There is a healthy response. We can share the hurt with God and with others. There are four steps to sharing our pain. First, name the pain. When Jesus passed by, those in need of healing cried out over the bustling crowd to get Jesus’ attention. They were often scoffed at and told to be quiet, but they were desperate and yelled all the louder. They acknowledged that they had pain and that they needed healing.imagesCA2XBI6S

Second, acknowledge Jesus is the only place to received true healing. Before performing a miracle, Jesus often asked the person, “What do you want?” What a strange question! Certainly Jesus knows that a blind man wants to see or a lame person wants to walk! Jesus wanted the person in need of healing to acknowledge that he alone is the source of true healing. When we are in pain, we don’t just need healing, we need Jesus.

Third, receive Jesus’ healing touch. In 21 of 34 recorded miracles, Jesus touches the person he heals. Allow Jesus to draw close enough to your woundedness and pain that he can touch you. Give him access to the darkest, deepest and most painful parts of the wound. Allow his loving and gentle touch to bring a kind of healing that you could never imagine.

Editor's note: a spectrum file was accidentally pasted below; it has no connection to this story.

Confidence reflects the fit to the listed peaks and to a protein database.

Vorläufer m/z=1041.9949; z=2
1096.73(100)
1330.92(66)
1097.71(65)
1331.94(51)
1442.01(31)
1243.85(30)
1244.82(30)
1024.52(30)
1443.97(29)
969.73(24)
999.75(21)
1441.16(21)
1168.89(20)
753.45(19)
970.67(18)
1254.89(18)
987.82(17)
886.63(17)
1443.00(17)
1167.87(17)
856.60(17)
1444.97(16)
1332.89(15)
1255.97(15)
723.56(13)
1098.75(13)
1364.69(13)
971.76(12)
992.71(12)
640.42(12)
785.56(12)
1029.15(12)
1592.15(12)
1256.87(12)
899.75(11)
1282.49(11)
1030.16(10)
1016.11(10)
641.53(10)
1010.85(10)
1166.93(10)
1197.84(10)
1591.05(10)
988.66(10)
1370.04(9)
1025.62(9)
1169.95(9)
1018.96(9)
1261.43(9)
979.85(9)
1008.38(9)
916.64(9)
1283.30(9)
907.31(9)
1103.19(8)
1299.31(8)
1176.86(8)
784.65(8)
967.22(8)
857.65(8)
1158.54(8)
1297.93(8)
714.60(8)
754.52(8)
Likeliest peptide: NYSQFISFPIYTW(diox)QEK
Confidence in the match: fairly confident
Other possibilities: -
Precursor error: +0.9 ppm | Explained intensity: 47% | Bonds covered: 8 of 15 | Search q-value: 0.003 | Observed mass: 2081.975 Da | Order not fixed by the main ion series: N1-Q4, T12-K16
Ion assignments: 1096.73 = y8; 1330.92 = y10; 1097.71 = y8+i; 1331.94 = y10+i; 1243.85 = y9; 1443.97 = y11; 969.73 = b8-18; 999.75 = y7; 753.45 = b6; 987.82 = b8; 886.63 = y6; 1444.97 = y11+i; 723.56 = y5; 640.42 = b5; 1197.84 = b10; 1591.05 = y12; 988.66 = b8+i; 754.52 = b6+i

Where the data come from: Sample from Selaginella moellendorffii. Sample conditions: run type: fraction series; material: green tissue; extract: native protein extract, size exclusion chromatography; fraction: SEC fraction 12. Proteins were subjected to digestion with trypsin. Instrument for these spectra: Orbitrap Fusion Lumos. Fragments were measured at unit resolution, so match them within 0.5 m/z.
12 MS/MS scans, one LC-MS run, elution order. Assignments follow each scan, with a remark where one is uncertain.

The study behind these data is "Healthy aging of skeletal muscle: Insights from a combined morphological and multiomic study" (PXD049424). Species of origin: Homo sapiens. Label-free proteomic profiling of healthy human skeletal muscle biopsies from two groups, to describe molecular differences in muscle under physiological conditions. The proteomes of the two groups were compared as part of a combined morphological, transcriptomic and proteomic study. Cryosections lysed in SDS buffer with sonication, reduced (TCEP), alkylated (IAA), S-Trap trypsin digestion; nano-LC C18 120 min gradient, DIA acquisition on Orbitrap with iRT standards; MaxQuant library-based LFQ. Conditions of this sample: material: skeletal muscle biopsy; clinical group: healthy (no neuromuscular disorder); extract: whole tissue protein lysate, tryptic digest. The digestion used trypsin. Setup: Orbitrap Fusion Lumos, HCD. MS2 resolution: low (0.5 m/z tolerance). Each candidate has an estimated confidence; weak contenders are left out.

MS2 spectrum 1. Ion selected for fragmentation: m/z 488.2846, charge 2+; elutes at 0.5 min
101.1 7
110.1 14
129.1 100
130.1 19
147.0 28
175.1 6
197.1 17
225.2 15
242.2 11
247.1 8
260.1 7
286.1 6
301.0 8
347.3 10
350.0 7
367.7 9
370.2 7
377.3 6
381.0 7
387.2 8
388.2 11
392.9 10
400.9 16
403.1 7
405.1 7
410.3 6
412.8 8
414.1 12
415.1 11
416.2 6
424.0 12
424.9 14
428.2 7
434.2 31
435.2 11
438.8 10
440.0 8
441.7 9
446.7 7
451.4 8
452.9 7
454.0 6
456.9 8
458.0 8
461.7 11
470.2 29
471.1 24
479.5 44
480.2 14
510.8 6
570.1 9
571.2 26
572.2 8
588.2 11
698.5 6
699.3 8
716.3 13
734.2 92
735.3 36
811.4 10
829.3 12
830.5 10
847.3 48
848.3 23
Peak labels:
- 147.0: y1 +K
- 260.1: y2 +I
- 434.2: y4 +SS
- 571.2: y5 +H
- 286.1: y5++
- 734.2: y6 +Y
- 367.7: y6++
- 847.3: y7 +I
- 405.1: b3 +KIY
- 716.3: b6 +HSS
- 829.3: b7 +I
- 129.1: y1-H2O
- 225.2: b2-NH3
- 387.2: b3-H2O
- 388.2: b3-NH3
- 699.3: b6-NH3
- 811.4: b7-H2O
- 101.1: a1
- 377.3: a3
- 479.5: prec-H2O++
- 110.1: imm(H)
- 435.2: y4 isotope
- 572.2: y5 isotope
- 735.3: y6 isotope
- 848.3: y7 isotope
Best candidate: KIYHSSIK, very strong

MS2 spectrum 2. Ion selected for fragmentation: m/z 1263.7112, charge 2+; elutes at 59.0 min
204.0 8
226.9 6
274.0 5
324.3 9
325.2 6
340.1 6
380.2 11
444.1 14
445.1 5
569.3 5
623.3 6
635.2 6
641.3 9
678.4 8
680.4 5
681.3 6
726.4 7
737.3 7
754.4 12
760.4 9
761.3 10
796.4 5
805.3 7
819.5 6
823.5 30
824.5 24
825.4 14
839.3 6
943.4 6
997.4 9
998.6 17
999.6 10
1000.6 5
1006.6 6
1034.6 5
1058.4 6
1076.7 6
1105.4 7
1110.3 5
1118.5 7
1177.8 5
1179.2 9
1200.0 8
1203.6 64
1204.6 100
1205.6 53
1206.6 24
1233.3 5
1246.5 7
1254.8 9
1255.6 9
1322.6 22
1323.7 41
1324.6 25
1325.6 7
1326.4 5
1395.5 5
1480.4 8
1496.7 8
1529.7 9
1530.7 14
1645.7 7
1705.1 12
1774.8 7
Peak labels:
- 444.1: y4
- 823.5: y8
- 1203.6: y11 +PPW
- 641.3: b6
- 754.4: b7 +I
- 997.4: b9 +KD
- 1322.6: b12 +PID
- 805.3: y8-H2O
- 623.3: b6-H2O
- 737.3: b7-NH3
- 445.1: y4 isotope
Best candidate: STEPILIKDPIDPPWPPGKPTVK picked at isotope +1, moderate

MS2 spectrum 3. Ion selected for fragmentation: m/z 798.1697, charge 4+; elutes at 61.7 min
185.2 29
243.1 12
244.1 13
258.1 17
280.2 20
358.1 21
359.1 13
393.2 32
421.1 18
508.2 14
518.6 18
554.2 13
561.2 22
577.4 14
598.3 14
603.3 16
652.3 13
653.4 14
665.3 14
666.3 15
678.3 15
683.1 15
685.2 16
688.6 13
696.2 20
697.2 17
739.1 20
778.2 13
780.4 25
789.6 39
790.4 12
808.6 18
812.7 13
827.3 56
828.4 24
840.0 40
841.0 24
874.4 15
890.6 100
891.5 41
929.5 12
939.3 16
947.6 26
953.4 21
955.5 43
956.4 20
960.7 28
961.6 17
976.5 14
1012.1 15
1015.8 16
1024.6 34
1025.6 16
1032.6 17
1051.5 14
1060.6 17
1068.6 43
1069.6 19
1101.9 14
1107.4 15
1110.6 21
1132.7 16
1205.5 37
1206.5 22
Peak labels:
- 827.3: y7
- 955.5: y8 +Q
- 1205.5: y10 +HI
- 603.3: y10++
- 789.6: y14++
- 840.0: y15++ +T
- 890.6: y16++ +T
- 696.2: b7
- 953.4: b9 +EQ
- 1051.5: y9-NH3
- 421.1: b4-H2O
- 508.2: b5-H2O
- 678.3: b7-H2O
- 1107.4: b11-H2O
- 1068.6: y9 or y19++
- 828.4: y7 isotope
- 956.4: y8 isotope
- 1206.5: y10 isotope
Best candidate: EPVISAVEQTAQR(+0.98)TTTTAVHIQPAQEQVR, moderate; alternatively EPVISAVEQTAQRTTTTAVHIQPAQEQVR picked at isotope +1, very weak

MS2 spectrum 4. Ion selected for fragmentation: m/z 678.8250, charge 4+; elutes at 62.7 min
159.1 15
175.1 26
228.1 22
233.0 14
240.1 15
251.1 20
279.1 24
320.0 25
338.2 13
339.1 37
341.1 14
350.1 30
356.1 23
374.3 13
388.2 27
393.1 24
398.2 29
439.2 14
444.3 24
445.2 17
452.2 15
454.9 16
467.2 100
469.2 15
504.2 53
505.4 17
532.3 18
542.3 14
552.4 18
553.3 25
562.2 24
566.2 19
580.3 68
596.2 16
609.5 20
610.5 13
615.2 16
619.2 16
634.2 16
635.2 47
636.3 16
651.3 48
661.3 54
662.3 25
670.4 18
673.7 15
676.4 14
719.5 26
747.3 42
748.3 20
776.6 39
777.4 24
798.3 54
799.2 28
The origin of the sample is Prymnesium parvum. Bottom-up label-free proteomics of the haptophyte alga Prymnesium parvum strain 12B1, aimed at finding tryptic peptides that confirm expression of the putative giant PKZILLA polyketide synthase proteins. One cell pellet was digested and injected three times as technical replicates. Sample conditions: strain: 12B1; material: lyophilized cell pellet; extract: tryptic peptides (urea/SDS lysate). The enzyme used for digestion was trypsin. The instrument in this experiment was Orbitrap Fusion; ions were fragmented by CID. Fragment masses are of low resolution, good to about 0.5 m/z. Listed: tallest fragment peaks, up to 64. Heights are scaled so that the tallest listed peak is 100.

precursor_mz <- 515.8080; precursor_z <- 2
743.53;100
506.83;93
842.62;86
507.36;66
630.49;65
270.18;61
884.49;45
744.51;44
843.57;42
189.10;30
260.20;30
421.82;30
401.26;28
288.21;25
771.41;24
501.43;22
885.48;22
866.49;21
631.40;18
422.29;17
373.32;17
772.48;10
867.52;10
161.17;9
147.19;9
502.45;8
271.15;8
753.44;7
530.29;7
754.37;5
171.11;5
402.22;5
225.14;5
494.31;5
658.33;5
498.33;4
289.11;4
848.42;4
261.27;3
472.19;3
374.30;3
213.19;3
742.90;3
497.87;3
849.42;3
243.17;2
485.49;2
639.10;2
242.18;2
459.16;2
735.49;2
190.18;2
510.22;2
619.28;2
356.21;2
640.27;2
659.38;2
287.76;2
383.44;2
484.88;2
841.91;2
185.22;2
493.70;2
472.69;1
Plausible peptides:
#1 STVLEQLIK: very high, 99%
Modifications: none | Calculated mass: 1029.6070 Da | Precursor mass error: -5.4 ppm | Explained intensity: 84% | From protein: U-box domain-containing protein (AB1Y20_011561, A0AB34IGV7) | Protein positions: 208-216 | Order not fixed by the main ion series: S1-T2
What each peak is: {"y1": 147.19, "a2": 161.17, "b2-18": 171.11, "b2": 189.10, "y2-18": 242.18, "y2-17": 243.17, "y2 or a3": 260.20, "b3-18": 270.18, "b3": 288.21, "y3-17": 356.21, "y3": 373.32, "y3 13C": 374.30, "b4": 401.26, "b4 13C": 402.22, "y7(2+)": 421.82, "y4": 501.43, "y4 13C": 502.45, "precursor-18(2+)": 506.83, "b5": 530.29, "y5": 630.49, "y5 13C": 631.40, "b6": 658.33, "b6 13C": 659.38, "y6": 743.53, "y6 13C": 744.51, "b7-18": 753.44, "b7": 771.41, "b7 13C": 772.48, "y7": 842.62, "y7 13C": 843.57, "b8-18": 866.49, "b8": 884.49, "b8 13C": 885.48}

Finally, share the comfort you have received with others still hurting. 2 Corinthians 1:3-5 says, “Praise be to the God and Father of our Lord Jesus Christ, the Father of all compassion and God of all comfort who comforts us in all our troubles so that we can comfort those in any trouble with the comfort we ourselves have received from God.”